Typically, the start-up sequence is complete before the expiration of timer t3. However, if there are problems, e.g., errors occurring on the communications channel, these errors delay the establishment of the data connection. As a result, in step 530, the start-up sequence will not be complete and CPU 110 then executes step 525 to check the value of timer t3. If the start-up sequence is not completed before the expiration of timer t3, then CPU 110 executes step 535 and checks the value of current data rate 127. If the value of current data rate 127 is not equal to 1200 bps, then CPU 110, counter to what is done in the prior art, initiates a fallback to 1200 bps, and sets the current dam rate equal to 1200 bps in step 540. As shown in FIG. 2, in step 540 CPU 110 switches to a CCITT V.22 compatible mode of modulation. CPU 110 then again attempts to establish a data connection with PSTN modem 300 by restarting timer t3 in step 515 and again initiating a start-up sequence with the far-end modem in step 520. On the other hand, if the value of current data 127 in step 535 is equal to 1200 bps, then CPU 110 disconnects from the telephone call in step 545.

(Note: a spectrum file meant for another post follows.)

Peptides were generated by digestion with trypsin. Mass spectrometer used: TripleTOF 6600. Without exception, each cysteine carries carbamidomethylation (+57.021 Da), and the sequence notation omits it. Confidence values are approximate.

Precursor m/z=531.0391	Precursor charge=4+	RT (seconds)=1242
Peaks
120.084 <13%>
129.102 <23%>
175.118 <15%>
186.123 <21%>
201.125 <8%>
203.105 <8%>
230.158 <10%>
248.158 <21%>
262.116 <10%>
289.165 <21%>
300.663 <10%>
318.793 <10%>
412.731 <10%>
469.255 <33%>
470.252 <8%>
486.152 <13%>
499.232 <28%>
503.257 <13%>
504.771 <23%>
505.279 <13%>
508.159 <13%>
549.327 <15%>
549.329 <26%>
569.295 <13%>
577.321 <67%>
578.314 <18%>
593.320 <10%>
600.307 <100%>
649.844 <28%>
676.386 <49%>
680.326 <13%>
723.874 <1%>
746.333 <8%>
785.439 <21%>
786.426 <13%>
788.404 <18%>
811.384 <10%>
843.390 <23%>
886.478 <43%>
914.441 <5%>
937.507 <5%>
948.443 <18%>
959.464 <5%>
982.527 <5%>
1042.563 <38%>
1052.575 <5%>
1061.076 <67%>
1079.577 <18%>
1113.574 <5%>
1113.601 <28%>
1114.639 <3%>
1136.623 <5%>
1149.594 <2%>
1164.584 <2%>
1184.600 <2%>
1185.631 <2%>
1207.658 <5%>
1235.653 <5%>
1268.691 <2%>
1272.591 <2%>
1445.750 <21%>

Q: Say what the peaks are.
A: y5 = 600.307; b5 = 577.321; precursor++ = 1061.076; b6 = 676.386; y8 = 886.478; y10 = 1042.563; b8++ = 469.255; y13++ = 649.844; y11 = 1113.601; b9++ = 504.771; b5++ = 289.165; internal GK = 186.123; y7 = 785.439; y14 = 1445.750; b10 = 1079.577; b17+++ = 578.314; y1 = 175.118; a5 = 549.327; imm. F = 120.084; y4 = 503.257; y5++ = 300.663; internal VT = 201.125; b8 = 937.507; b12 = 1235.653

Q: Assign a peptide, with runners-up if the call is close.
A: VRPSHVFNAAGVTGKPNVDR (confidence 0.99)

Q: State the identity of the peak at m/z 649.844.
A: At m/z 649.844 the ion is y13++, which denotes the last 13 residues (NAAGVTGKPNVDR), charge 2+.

It should be noted that after CPU 110 falls back to 1200 bps and the V.22 modulation scheme, a window of time may exist where the answering modem connects in V.32bis mode. However, recovery from this mismatch occurs because of a "carrier detect" (CD) disconnect timer typically present in all modems (not shown). This CD disconnect timer is set to 10 seconds. For example, when cellular modem 100 falls back to 1200 bps in the V.22 modulation scheme, it goes into "silence." As a result, the answering modem's CD disconnect timer will eventually time-out from the lack of a carrier signal, and the answering modem then switches from the V.32bis mode to V.22 mode thereby becoming synchronized with the originating modem. The CD disconnect timer of the originating modem should be disabled during this time and re-enabled after the successful completion of the start-up mode.